And you mentioned that this is not even termed an industry, but within the, quote unquote, industry, people think of it as a movement. Talk to me about that a little bit. What’s it, like going to events? Do you connect with other CEOs leading other credit unions? And, you know, is there a way to give me a little bit flavor of being in this movement?


John Berlin  27:16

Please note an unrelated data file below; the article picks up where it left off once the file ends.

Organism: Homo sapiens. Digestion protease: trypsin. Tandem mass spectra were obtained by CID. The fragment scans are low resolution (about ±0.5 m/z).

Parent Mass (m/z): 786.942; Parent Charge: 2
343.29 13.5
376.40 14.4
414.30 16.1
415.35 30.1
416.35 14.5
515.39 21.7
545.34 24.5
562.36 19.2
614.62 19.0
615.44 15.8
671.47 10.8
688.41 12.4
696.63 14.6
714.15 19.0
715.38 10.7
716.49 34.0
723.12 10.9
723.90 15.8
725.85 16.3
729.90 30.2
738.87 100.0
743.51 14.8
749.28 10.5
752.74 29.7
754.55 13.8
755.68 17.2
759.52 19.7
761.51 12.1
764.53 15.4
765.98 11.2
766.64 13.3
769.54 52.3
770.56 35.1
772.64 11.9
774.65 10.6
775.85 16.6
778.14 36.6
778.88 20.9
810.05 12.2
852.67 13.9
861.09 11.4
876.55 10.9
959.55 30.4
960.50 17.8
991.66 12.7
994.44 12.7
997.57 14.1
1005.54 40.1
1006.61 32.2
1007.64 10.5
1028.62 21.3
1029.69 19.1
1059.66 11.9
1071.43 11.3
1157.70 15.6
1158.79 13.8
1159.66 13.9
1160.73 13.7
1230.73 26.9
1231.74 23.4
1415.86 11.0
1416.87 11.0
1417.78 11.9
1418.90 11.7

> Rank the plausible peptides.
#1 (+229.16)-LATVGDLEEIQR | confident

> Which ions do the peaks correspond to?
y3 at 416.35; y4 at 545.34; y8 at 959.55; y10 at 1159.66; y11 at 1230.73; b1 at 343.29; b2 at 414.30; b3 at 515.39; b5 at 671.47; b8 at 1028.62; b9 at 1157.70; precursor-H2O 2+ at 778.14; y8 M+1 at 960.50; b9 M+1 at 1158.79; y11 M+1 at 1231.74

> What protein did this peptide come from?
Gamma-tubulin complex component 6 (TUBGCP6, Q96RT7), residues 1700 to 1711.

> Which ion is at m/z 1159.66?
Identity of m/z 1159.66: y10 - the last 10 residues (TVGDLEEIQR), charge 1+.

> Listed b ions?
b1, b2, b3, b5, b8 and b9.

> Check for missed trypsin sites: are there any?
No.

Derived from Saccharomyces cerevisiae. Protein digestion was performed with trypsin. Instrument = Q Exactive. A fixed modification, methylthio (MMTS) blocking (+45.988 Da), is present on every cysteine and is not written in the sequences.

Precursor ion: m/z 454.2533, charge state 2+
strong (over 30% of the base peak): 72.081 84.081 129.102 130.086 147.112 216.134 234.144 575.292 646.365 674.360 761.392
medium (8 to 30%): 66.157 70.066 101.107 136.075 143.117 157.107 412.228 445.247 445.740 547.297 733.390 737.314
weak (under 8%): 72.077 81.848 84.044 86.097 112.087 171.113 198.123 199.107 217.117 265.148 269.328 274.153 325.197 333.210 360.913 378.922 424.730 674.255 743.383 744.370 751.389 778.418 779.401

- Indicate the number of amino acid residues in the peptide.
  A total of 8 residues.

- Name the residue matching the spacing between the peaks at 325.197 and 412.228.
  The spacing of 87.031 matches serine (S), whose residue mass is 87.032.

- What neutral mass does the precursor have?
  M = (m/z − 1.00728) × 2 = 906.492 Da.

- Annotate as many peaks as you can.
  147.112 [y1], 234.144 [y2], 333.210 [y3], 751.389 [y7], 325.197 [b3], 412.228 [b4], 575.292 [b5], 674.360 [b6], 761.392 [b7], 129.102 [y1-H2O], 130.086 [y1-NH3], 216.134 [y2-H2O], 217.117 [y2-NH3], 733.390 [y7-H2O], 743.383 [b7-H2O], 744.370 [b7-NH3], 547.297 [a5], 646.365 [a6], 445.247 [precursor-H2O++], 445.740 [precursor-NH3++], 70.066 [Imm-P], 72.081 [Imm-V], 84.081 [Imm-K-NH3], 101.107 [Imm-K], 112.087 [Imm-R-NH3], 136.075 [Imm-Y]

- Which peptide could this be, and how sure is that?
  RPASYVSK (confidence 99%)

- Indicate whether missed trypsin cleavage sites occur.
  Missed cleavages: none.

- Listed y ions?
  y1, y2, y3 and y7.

Yeah, it’s, it’s, it’s really different than going to and I used to go to bank and conferences, you know, I will go early on, I would go to these conferences, and, you know, the night before the conference, would start, I would, I would go down in the hotel, and, you know, eat my dinner by myself, because I didn’t, I didn’t really know anyone in the in the movement, and then I would have these people, you know, like 20 people in, you know, nearby table getting together with the CEOs and their, their spouses, and it was like this, you know, just overhear the conversation a little bit and may have known each other, like, sometimes for like, 30 years, and it was just this, these very deep bonds as people across the industry, getting to know each other. And I’ve enjoyed that, you know, getting to know people as I go to some various conferences and get to know people better. There’s definitely, you know, in addition, I think, to those bonds and the people and family bonds, there’s definitely a practice of sharing a lot more information between credit unions and banks. I mean, I was actually shocked when I came to the credit union and found out that, you know, people would say, Oh, just call up, you know, your peer at this other credit union, they’ll tell you how they did this, this marketing campaign? Or they’ll tell you, how did you know, they work with this partner? And I just couldn’t imagine I mean, at Wells Fargo, I don’t think anyone had ever suggested to me that, you know, I call up somebody Bank of America and tell them like the secrets if they did something. So that’s it. And I think part of it is due to the fact that most credit unions are pretty small and don’t really compete directly with a lot of other credit unions. So, you know, usually the ones that I would talk to, are, we’re just not competitor direct competitors. That said, I think it’s a little more than that, because I think people just believe that there’s just a lot of belief in the, you know, what people call the movement, I think, and back to what we’re talking about a little while ago, is I think there’s just a lot of people who go into it and just feel that, you know, it’s, it’s doing something really good for people and that because it’s not for profit, and it’s about the members that they’re really given to making their their own organizations succeed. And also, also helping others in the space succeed.